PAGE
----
Illinois public pension systems soon may be required to sell off their private equity holdings, due to a state ban on public investment in any companies that do non-humanitarian business in Sudan.
The restrictions were signed into law in May 2004 by Gov. Rod Blagojevich, but didn’t begin receiving attention in the private equity community until such groups as the Illinois Teachers’ Retirement System (Illinois TRS) informed general partners earlier this year.
“We sent letters to all of our private equity partnerships in January, with information about the new law and asking whether they can comply,” says TRS spokeswoman Eva Goltermann. “We have many concerns about implementation of the law… and it is conceivable that we might have to divest.”
The law is designed to put pressure on Sudan to end its alleged sponsorship of the genocide in Darfur.
Federal regulations already prevent U.S. companies from directly doing business with Sudanese companies, but the Illinois law goes further by preventing investment in companies that do business in Sudan, including those based outside the United States.
“This legislation hits the Sudanese government where it counts – in the pocketbook,” State Senator Jacqueline Collins said in a statement. “We are bringing the pressure to bear on an unjust and malicious government to end its policy of genocide and terrorism. Hopefully, our actions will be the pebble that starts an avalanche of reform.”
Illinois TRS, for example, has transferred about $2.4 billion in commingled index funds into specialized funds, and has hired a Boston-based consultant to compile a list of banned companies.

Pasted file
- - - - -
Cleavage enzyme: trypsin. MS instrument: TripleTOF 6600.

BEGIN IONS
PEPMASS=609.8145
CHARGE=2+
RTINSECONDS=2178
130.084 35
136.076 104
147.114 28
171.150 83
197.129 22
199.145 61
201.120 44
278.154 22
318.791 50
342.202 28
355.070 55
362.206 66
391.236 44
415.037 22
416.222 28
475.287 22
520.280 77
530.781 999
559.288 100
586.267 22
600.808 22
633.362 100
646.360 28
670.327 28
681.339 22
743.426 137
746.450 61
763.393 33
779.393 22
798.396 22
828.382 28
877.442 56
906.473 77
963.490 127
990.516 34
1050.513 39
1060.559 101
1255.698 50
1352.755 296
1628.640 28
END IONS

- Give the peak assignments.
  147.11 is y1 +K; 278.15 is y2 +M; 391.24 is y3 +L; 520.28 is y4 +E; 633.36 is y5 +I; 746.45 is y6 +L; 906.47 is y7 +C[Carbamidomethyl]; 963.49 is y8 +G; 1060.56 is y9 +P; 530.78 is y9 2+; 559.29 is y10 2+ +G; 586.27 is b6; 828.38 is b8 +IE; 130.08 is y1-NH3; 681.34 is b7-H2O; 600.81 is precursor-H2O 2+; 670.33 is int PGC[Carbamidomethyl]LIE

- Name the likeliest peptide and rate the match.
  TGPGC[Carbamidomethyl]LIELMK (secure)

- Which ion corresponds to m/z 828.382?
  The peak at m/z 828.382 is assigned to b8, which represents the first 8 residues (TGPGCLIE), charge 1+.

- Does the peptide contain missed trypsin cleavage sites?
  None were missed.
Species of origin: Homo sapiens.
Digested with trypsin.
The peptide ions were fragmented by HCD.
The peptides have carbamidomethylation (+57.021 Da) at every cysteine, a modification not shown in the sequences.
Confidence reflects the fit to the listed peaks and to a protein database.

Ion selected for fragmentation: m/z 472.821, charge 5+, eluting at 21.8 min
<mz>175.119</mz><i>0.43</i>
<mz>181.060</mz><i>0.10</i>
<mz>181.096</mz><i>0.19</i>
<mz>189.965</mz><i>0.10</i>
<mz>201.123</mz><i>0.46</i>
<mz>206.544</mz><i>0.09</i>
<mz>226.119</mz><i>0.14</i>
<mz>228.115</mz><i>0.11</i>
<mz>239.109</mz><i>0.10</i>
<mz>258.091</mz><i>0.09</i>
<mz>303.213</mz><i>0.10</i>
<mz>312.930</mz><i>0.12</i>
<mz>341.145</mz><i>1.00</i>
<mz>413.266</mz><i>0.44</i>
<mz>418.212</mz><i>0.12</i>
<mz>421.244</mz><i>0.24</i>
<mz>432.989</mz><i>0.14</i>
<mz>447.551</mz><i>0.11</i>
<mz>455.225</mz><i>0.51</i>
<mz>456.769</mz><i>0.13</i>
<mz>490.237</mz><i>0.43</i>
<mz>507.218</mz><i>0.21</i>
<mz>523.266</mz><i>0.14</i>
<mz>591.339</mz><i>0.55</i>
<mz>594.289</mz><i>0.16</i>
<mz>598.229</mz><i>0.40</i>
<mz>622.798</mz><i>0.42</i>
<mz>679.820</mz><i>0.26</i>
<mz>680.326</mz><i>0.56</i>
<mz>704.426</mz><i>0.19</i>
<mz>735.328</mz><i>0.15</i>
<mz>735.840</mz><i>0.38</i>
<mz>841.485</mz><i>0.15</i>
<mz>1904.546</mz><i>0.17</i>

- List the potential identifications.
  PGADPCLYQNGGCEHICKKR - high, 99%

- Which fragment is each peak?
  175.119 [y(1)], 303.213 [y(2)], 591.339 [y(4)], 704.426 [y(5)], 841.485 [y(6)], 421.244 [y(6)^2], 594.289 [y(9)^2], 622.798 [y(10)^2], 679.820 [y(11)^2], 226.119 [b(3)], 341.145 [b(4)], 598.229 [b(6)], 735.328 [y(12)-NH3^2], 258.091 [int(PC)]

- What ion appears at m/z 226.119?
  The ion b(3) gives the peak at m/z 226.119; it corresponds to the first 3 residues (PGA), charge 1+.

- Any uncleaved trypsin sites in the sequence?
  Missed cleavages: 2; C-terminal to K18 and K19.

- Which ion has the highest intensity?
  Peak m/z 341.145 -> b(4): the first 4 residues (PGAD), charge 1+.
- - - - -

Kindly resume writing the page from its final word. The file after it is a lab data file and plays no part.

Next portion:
But handling its private equity portfolio is more difficult, in large part because many general partners have indicated an unwillingness to sign the agreement. It’s not necessarily the law’s intent to which the GPs object, but rather the paperwork and potential liability that has them balking.
All general partners receiving Illinois money first will be required to sign certificates under oath that they will not invest in Sudanese companies, or in companies that do business in Sudan.
Next, they must receive sworn affidavits from portfolio company CEOs. Even if both of these requirements are met, any violation would result in liability and an inability to call down capital commitments from Illinois institutions.
Some Illinois politicians have suggested amended language that would say “to the best of a manager’s knowledge…” But Sen. Collins and others believe that such amendments would remove the law’s teeth.
Bon French, CEO of Chicago-based fund-of-funds Adams Street Partners, says that his firm couldn’t take Illinois pension money in its last fund, because only one of its 20 underlying general partners would sign the certificate.
“If the Illinois legislature were willing to have best efforts language, then everyone would sign, but from everything I can see, the Illinois legislature is not going to change anything,” French says.
French says that further complicating the matter is that there is no outside third-party source to verify if private companies are in compliance.
“So, the entire compliance burden falls to the private equity managers, which is a lot more difficult than it might at first appear,” he adds.